Lego’s Monkie Kid Draws on the Past in More Ways than the Obvious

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What if there was a sequel to Journey to the West, the story of Sun Wukong the Monkey King, and it was set in the near future? And what if all the characters were Lego people? That’s the basic premise of Lego Monkie Kid, an Asia-focused media franchise featuring toys, a cartoon, and more. I first noticed Monkie Kid thanks to clips on YouTube, and found myself impressed by the surprising quality of its animation. I recently got the chance to watch the actual series, and find it to be a kids show that, while modern, is also reminiscent of action cartoons from decades past.

The premise of Monkie Kid is that a noodle delivery boy named MK discovers the legendary staff of the Monkey King and becomes his successor. Now, he must fight against the now-freed Demon Bull King, who was originally imprisoned by Wukong himself, with the help of a close group of friends.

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One of the first works that Monkie Kid reminded me of was American Dragon Jake Long, and not simply because of the connections to Chinese culture. Rather, MK is a very similar character to Jake, from his impetuous nature to his constant use of “hip and popular” vernacular. That said, while Jake’s use of slang could get obnoxious (something the show runners on Jake Long noticed and dialed back in its second season), I find this isn’t really the case with MK.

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Another cartoon that came to mind was Thundercats, and with it all the 1980s action cartoons of that variety. Specifically, in the storyline, the Demon Bull King is weakened after his revival, and is forced to rely on cybernetics that are powered by artifacts. Items of sufficient rarity (from ancient treasures to exclusive sneaker drops) can restore him to his former might, but only temporarily. This kind of Mumm-Ra/Silverhawks MonStar villain hasn’t really been a thing for a very long time, which makes Monkie Kid’s decision to include such a gimmick oddly nostalgic for someone my age.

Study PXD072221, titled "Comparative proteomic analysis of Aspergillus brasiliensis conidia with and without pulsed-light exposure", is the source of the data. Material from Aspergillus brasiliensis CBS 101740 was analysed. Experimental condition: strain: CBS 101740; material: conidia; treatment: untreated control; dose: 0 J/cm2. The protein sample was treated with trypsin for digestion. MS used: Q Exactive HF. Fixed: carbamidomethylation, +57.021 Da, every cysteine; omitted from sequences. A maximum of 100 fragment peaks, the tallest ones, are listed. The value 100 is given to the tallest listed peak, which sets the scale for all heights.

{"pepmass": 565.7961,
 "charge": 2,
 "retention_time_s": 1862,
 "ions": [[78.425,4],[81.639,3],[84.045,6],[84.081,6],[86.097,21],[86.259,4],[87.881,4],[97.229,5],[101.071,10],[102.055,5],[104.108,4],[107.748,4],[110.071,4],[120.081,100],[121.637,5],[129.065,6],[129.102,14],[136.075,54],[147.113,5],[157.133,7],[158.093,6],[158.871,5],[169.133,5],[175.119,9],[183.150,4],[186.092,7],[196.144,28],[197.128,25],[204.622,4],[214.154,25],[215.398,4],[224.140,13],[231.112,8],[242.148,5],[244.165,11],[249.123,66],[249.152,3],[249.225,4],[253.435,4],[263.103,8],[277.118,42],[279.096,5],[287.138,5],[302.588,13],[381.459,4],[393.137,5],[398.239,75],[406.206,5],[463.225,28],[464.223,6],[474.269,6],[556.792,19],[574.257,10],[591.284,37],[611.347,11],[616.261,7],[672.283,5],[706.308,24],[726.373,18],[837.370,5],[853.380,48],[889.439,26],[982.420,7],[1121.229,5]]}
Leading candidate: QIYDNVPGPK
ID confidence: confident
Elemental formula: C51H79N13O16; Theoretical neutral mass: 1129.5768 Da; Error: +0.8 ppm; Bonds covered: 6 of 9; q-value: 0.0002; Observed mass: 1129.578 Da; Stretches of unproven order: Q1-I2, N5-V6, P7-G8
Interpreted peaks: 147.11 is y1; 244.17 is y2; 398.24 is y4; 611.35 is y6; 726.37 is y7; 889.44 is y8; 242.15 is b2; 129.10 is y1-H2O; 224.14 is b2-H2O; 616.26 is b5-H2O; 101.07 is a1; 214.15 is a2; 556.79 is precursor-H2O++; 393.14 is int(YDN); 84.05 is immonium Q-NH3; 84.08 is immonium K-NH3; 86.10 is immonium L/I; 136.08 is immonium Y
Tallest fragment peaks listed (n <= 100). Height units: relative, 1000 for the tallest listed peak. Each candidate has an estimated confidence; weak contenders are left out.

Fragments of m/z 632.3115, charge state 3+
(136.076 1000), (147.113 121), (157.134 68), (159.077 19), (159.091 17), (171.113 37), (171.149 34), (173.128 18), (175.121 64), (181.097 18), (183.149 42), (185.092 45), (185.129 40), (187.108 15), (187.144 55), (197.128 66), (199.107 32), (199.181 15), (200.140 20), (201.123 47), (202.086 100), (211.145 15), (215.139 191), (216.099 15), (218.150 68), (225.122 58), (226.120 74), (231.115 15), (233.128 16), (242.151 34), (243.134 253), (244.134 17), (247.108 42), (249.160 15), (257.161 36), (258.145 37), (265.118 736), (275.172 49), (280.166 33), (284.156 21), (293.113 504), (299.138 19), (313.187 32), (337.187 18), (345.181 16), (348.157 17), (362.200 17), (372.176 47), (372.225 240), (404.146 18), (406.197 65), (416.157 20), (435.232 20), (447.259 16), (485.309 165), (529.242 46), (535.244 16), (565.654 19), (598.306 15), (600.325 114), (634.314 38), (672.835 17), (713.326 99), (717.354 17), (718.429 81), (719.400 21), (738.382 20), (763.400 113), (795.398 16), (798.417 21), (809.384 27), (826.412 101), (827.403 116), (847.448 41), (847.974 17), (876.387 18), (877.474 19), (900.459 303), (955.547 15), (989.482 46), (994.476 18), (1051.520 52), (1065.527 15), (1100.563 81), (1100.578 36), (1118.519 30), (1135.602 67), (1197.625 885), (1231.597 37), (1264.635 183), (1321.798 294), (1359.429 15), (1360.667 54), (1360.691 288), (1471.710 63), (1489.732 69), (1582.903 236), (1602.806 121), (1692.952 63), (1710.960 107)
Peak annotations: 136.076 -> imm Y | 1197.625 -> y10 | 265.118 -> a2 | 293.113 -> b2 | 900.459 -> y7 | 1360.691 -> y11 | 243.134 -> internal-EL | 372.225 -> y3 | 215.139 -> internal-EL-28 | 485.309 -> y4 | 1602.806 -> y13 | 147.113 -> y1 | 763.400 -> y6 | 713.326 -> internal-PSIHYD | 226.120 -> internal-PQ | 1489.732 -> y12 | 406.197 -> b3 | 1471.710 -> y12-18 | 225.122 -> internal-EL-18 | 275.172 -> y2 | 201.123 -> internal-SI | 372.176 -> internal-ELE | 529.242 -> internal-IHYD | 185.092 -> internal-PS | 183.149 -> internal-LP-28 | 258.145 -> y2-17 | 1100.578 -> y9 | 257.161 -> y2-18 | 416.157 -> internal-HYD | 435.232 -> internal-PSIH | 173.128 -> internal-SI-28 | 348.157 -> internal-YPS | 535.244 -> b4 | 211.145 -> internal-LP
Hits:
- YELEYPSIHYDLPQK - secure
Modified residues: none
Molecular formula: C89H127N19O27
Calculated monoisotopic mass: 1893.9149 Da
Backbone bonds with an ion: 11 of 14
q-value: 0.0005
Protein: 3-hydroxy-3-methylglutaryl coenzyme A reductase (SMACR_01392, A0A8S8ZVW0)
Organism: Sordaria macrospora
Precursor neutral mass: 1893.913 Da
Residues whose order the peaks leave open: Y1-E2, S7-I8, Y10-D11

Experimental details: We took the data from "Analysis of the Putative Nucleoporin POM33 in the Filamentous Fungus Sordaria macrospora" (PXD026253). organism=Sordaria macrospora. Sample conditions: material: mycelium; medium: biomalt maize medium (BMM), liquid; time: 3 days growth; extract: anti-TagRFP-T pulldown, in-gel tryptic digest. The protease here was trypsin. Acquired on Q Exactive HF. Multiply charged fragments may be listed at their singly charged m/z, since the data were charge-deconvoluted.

The approach to storytelling is mostly episodic (as opposed to outright serial) and full of toy-shilling antics, but it does build towards major events here and there while featuring actual character growth along the way. Again, I liken it to 80s fare wherein a few episodes and a season finale are more focused on the overarching plot, and the results are usually pretty satisfying if one doesn’t mind this format. One big edge Monkie Kid has, however, is that it doesn’t feel as aimless as Thundercats or He-Man, and even displays shades of Avatar: The Last Airbender in the way it gradually turns into a grander and more epic story. 

It’s also obvious that the show creators are more than aware of Avatar when Monkie Kid throws in gag references to Aang’s spinny hand trick. In fact, this is just one of many shout-outs to past animated works.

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There’s one fun detail about Monkie Kid that I think is worth mentioning: The casting choice for the Monkey King. In English, he’s actually voiced by Sean Schemmel, the current dub voice of Goku from Dragon Ball Z—in other words, a guy famous for playing a Sun Wukong derivative is voicing the original! And then in the Cantonese and Taiwanese Mandarin versions, the role is performed by Dicky Cheung, a Hong Kong actor who rose to fame portraying the Monkey King in the popular and beloved 1996 Journey to the West TV series!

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(He also sang the openings for those versions too.)

Overall, Monkie Kid is a children’s cartoon with real legs. Though it may be based on Legos, and it’s not the most sophisticated thing, there is an undeniably high quality to the whole thing. It’s one of those works where the creators definitely did not need to go this hard, but they chose to elevate their project into something greater. I come out of this now curious to watch whatever comes next, and maybe try to finally read Journey to the West.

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